The Disney debate, has Mickey lost his magic? – Opinion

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I’ve never been to any of the Disney resorts, it’s not because I’m not a fan of animation, we love nothing more than to sit down and watch a Disney or Pixar film together. We don’t live close enough to visit one of the resorts, and it’s never been on top of the children’s wish list to hit one of the resorts, or I’d have probably tried harder to get them out there.

Last week was the first time I’d heard of Fastpasses and Guest assistance cards, so I apologise if I made fatal flaws in reporting the Disney changes. I was shocked however, at the strength of reaction to our posts. I’ve taken my boy to theme parks in the UK, some of which don’t even recognise autism as a reason for what other customers refer to (sometimes quite vocally) as “queue jumping”. Most have wheelchair access, but usually if a child is physically able to queue they should queue.

Tonight I went through the changes with a fine tooth comb, because I felt I had to be ‘disneycated’ to form an opinion on this subject, and had a look again at what I’d reported on the last week. First was the story of Autism Hippie on October 11, and a contrasting day out by Temporary Tourist on October 13.

PROOF

Sifting through the terms and conditions, for me personally the biggest change I saw firstly was that you would need to carry documented proof of diagnosis. Now, this to me seems a bit extreme, but having seen and read about the blatant abuse of the old system, some people taking out wheelchairs for children that did not require them etcetera, I can certainly see the need for change and a valid reason for a fast track system. If your child has a valid reason for needing a parking space allotted for the day, this can also be done before arriving. If your child has a valid diagnosis and you can prove it, a little bit of time and documentation could mean very little queuing in line to get on a ride. If I understand correctly you can also get a pass for people in your party, which is something you wouldn’t get in all the parks in the UK. It’s normally one child and their carer.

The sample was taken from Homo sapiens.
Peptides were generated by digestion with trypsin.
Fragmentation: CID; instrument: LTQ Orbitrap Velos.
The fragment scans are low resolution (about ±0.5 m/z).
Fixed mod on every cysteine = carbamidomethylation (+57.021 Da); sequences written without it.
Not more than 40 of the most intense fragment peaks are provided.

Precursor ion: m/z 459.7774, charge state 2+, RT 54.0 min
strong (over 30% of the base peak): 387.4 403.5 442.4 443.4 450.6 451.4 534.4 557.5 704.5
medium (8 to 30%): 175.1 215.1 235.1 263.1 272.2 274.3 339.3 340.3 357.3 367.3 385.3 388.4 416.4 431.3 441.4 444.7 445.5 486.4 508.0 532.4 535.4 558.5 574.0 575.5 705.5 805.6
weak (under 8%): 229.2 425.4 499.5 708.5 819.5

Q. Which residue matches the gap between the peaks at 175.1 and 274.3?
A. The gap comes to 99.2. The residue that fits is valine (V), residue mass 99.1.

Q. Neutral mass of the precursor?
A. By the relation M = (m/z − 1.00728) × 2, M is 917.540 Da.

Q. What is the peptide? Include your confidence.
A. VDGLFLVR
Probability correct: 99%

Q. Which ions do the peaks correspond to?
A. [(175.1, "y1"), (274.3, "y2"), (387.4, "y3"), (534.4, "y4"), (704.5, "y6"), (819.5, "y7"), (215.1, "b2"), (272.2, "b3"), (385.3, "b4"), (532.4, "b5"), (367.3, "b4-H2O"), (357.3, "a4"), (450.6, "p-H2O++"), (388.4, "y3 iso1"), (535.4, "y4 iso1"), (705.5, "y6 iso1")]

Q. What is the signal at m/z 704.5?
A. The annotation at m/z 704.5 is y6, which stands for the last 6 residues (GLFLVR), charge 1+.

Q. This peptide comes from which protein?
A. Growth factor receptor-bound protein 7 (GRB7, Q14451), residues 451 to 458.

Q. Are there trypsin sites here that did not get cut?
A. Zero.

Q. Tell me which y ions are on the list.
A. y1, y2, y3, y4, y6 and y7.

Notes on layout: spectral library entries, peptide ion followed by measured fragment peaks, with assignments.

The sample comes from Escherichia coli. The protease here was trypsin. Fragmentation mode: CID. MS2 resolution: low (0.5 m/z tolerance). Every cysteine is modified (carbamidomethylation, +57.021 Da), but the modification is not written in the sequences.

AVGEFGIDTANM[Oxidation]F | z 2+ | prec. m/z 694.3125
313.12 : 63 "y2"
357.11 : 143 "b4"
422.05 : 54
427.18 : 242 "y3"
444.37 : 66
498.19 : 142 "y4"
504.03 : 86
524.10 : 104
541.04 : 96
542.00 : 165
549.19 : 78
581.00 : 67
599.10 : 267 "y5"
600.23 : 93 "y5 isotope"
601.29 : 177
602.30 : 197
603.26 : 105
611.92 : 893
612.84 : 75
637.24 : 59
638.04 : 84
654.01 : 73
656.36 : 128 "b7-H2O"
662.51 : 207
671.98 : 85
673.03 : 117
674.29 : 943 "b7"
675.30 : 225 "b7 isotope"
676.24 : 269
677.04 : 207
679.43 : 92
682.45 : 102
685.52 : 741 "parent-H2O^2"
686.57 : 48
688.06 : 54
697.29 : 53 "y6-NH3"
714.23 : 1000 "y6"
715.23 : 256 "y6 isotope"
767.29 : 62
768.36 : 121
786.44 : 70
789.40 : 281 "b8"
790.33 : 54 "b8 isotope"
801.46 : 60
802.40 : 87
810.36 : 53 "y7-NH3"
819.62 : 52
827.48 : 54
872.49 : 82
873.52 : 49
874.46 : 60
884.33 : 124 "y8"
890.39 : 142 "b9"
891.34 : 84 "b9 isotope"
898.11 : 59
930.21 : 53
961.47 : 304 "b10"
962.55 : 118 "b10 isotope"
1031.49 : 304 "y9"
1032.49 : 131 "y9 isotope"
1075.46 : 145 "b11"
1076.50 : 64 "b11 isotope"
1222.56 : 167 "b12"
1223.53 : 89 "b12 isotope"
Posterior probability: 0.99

Guests with disabilities are tiered to those with auditory, visual and mobility differences and the access to rides and specific parking spaces are now allotted by tier.

WHEELCHAIRS

Personally, I like the thought of a dedicated wheelchair pass, some people have commented that it’s a bit like a ‘social tag’, which I found quite strange. Previously you could get a wheelchair without proof of needing one. The tag itself has to carry a photo of the child, and can also apply to pushchairs come wheelchairs.

QUEUING

Having a disability guest assistance card allows the wearer and their party to cut the waiting time for a ride by half with fast passes. As most of us know repetitiveness is one of the things we parents with autistic kids get used to. It’s a fact of life. If they like a ride, they’ll want to do it again, and again, and maybe even once more for good measure. Well, it’s their day out isn’t it? From the information I weaned, I understand that you can get fast passes for certain rides, and if you ask nicely enough and explain the predicament a Disney cast member will be happy to assist you and give you specific passes cutting down your queuing time by half for specific rides.

Conclusion 

As I explained at the top of this article, I am not a die-hard Disney visitor. But judging by the reactions I’ve seen, I feel it’s important that we give Disney a chance to tweak the new system. There’s a definite reason why it had to be changed, because people were abusing it for their own gain. I’d actually quite like to see parks in the UK implement the attention to detail that Disney have put into their new system. I’d be happy to hear of people’s experiences in EuroDisney, and in British parks. I’m pretty sure that the American resorts have better organisation than we do in Europe, I might be wrong!

Feel free to leave your thoughts below, or email me about your experiences on shan@asdigest.com with your tales.

 

To infinity and beyond!